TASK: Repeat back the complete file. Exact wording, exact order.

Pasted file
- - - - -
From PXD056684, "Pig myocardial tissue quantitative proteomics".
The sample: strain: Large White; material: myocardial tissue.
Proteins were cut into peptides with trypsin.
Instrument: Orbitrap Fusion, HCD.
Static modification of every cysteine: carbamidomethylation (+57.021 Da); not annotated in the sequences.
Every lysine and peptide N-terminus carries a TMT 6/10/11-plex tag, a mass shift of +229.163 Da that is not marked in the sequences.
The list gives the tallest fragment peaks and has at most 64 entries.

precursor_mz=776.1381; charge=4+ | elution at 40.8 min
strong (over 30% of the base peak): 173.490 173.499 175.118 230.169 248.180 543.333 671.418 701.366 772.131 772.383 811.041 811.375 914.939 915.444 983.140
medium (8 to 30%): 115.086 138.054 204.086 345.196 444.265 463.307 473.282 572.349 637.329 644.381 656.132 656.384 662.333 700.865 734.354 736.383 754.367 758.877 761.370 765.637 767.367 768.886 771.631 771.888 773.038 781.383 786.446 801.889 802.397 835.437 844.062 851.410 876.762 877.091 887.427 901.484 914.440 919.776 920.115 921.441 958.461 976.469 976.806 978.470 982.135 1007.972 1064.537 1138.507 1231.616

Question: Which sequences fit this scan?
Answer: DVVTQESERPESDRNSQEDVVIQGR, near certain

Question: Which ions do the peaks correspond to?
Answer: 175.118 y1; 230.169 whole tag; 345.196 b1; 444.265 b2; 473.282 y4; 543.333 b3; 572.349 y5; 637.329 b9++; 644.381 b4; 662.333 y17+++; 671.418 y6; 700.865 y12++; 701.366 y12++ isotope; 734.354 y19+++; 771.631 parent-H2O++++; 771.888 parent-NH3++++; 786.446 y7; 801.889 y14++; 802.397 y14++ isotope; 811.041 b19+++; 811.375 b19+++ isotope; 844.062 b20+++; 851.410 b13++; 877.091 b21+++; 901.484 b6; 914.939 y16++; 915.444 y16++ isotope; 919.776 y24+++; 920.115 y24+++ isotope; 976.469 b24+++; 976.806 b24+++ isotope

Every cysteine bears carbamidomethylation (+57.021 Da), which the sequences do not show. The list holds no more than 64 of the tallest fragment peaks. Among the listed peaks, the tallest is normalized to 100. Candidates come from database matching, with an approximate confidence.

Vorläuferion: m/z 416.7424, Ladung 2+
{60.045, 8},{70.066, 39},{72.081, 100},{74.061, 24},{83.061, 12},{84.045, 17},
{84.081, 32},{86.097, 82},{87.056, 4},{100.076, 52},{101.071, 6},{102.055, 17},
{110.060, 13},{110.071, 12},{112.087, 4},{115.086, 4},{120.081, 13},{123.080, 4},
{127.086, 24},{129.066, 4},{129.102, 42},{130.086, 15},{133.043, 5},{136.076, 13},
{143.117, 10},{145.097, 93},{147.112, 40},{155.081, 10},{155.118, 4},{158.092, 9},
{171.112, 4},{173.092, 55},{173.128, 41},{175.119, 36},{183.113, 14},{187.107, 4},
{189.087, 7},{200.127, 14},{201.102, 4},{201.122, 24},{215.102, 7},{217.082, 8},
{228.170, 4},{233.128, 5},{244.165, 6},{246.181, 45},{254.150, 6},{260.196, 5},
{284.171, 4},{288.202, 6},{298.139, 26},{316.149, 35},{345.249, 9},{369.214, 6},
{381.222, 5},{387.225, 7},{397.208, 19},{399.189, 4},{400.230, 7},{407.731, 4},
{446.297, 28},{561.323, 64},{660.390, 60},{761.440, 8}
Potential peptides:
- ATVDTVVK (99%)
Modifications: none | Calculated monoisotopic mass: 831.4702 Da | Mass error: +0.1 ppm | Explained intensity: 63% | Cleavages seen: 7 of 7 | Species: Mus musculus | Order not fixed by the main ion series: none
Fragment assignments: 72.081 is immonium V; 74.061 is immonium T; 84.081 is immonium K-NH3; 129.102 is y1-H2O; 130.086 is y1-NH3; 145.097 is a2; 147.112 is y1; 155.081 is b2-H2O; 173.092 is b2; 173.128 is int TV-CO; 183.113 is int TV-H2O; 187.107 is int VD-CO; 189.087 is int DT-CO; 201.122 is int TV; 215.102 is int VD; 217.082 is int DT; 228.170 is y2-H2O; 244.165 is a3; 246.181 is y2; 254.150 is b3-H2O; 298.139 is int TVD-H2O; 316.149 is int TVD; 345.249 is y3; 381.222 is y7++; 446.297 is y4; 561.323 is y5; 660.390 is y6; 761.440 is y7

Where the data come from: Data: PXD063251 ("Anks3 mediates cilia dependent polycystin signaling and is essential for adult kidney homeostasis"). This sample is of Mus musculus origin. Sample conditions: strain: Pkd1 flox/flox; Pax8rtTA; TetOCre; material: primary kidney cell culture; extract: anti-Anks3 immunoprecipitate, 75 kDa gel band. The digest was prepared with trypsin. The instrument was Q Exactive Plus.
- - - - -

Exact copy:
From PXD056684, "Pig myocardial tissue quantitative proteomics".
The sample: strain: Large White; material: myocardial tissue.
Proteins were cut into peptides with trypsin.
Instrument: Orbitrap Fusion, HCD.
Static modification of every cysteine: carbamidomethylation (+57.021 Da); not annotated in the sequences.
Every lysine and peptide N-terminus carries a TMT 6/10/11-plex tag, a mass shift of +229.163 Da that is not marked in the sequences.
The list gives the tallest fragment peaks and has at most 64 entries.

precursor_mz=776.1381; charge=4+ | elution at 40.8 min
strong (over 30% of the base peak): 173.490 173.499 175.118 230.169 248.180 543.333 671.418 701.366 772.131 772.383 811.041 811.375 914.939 915.444 983.140
medium (8 to 30%): 115.086 138.054 204.086 345.196 444.265 463.307 473.282 572.349 637.329 644.381 656.132 656.384 662.333 700.865 734.354 736.383 754.367 758.877 761.370 765.637 767.367 768.886 771.631 771.888 773.038 781.383 786.446 801.889 802.397 835.437 844.062 851.410 876.762 877.091 887.427 901.484 914.440 919.776 920.115 921.441 958.461 976.469 976.806 978.470 982.135 1007.972 1064.537 1138.507 1231.616

Question: Which sequences fit this scan?
Answer: DVVTQESERPESDRNSQEDVVIQGR, near certain

Question: Which ions do the peaks correspond to?
Answer: 175.118 y1; 230.169 whole tag; 345.196 b1; 444.265 b2; 473.282 y4; 543.333 b3; 572.349 y5; 637.329 b9++; 644.381 b4; 662.333 y17+++; 671.418 y6; 700.865 y12++; 701.366 y12++ isotope; 734.354 y19+++; 771.631 parent-H2O++++; 771.888 parent-NH3++++; 786.446 y7; 801.889 y14++; 802.397 y14++ isotope; 811.041 b19+++; 811.375 b19+++ isotope; 844.062 b20+++; 851.410 b13++; 877.091 b21+++; 901.484 b6; 914.939 y16++; 915.444 y16++ isotope; 919.776 y24+++; 920.115 y24+++ isotope; 976.469 b24+++; 976.806 b24+++ isotope

Every cysteine bears carbamidomethylation (+57.021 Da), which the sequences do not show. The list holds no more than 64 of the tallest fragment peaks. Among the listed peaks, the tallest is normalized to 100. Candidates come from database matching, with an approximate confidence.

Vorläuferion: m/z 416.7424, Ladung 2+
{60.045, 8},{70.066, 39},{72.081, 100},{74.061, 24},{83.061, 12},{84.045, 17},
{84.081, 32},{86.097, 82},{87.056, 4},{100.076, 52},{101.071, 6},{102.055, 17},
{110.060, 13},{110.071, 12},{112.087, 4},{115.086, 4},{120.081, 13},{123.080, 4},
{127.086, 24},{129.066, 4},{129.102, 42},{130.086, 15},{133.043, 5},{136.076, 13},
{143.117, 10},{145.097, 93},{147.112, 40},{155.081, 10},{155.118, 4},{158.092, 9},
{171.112, 4},{173.092, 55},{173.128, 41},{175.119, 36},{183.113, 14},{187.107, 4},
{189.087, 7},{200.127, 14},{201.102, 4},{201.122, 24},{215.102, 7},{217.082, 8},
{228.170, 4},{233.128, 5},{244.165, 6},{246.181, 45},{254.150, 6},{260.196, 5},
{284.171, 4},{288.202, 6},{298.139, 26},{316.149, 35},{345.249, 9},{369.214, 6},
{381.222, 5},{387.225, 7},{397.208, 19},{399.189, 4},{400.230, 7},{407.731, 4},
{446.297, 28},{561.323, 64},{660.390, 60},{761.440, 8}
Potential peptides:
- ATVDTVVK (99%)
Modifications: none | Calculated monoisotopic mass: 831.4702 Da | Mass error: +0.1 ppm | Explained intensity: 63% | Cleavages seen: 7 of 7 | Species: Mus musculus | Order not fixed by the main ion series: none
Fragment assignments: 72.081 is immonium V; 74.061 is immonium T; 84.081 is immonium K-NH3; 129.102 is y1-H2O; 130.086 is y1-NH3; 145.097 is a2; 147.112 is y1; 155.081 is b2-H2O; 173.092 is b2; 173.128 is int TV-CO; 183.113 is int TV-H2O; 187.107 is int VD-CO; 189.087 is int DT-CO; 201.122 is int TV; 215.102 is int VD; 217.082 is int DT; 228.170 is y2-H2O; 244.165 is a3; 246.181 is y2; 254.150 is b3-H2O; 298.139 is int TVD-H2O; 316.149 is int TVD; 345.249 is y3; 381.222 is y7++; 446.297 is y4; 561.323 is y5; 660.390 is y6; 761.440 is y7

Where the data come from: Data: PXD063251 ("Anks3 mediates cilia dependent polycystin signaling and is essential for adult kidney homeostasis"). This sample is of Mus musculus origin. Sample conditions: strain: Pkd1 flox/flox; Pax8rtTA; TetOCre; material: primary kidney cell culture; extract: anti-Anks3 immunoprecipitate, 75 kDa gel band. The digest was prepared with trypsin. The instrument was Q Exactive Plus.